If we're going to claim the privilege of independence and charge a pretty penny, I think we're obliged to work to a very, very high standard.
This is not to say that the AP is perfect, or even to suggest that pretty good is good enough. Well trained teachers, given freedom and support, are clearly able to create truly exciting, demanding courses. We see this every day in the great work teachers do with students too young for AP classes.
At their most aspirational, independent schools are intentional communities based on defined values; these values are often pitched high.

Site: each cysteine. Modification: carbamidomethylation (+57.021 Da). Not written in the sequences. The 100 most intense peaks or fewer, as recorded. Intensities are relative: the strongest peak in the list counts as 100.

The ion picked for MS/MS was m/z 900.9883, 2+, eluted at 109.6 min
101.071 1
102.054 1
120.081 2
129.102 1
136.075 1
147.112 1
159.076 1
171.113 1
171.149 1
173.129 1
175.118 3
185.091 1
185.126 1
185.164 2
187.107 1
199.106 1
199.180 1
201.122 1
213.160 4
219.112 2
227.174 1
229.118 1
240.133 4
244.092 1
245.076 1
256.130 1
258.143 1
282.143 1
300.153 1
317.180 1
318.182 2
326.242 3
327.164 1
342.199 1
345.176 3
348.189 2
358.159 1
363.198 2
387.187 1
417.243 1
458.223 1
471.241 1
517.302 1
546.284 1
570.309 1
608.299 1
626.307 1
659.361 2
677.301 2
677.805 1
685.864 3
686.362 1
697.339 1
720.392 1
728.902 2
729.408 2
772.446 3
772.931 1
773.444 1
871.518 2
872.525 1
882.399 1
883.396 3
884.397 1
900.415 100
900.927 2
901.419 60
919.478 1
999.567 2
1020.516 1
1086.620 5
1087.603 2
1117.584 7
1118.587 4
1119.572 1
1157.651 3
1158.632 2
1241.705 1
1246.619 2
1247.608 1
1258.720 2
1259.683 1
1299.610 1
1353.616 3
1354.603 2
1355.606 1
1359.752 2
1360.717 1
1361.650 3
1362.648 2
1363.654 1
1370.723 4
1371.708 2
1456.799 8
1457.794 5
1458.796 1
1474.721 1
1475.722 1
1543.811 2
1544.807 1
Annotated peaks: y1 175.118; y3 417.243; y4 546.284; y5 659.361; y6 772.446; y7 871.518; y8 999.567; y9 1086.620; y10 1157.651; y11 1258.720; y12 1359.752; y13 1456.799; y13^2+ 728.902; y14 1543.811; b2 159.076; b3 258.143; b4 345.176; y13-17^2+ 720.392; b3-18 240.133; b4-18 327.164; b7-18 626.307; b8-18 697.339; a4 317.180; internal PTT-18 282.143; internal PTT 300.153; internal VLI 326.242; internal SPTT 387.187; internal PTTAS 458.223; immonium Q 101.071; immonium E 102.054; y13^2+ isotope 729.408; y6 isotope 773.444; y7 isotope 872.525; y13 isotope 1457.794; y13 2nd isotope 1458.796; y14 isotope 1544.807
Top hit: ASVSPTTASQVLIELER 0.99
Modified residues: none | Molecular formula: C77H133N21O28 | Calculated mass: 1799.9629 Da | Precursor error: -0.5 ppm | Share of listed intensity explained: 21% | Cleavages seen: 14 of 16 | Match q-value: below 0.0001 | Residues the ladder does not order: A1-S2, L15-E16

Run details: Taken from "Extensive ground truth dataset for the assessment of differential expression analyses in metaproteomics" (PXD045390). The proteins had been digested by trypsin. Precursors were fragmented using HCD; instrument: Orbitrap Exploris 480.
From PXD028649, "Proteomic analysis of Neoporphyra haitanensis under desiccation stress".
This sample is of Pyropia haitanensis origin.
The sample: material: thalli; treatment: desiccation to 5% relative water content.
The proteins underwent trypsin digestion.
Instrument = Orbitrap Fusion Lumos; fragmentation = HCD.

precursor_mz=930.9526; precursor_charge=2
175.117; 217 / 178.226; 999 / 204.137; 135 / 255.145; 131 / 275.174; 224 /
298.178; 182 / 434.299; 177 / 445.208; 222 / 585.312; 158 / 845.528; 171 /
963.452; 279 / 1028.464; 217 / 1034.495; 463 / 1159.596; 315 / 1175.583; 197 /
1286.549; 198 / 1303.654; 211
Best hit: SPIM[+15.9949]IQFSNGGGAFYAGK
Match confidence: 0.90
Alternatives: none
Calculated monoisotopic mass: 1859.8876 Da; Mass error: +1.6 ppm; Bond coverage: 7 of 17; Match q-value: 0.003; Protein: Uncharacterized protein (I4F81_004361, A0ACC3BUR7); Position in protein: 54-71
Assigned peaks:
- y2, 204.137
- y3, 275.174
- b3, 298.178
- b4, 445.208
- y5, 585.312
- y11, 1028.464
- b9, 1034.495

Catching up with our public school counterparts, lots of independent schools talk about creating professional cultures, even professional learning communities or "communities of practice." It's about damn time, and mercifully little talk of "value-added" models.
I am confident that I am in a place whose kids aren't all that different from most of those at suburban high schools around the country. They do homework, play sports, hang out with friends, play video games--what kids do.
I am not alone in wishing that the public and independent school communities, sundered by history and economics, might better understand each other.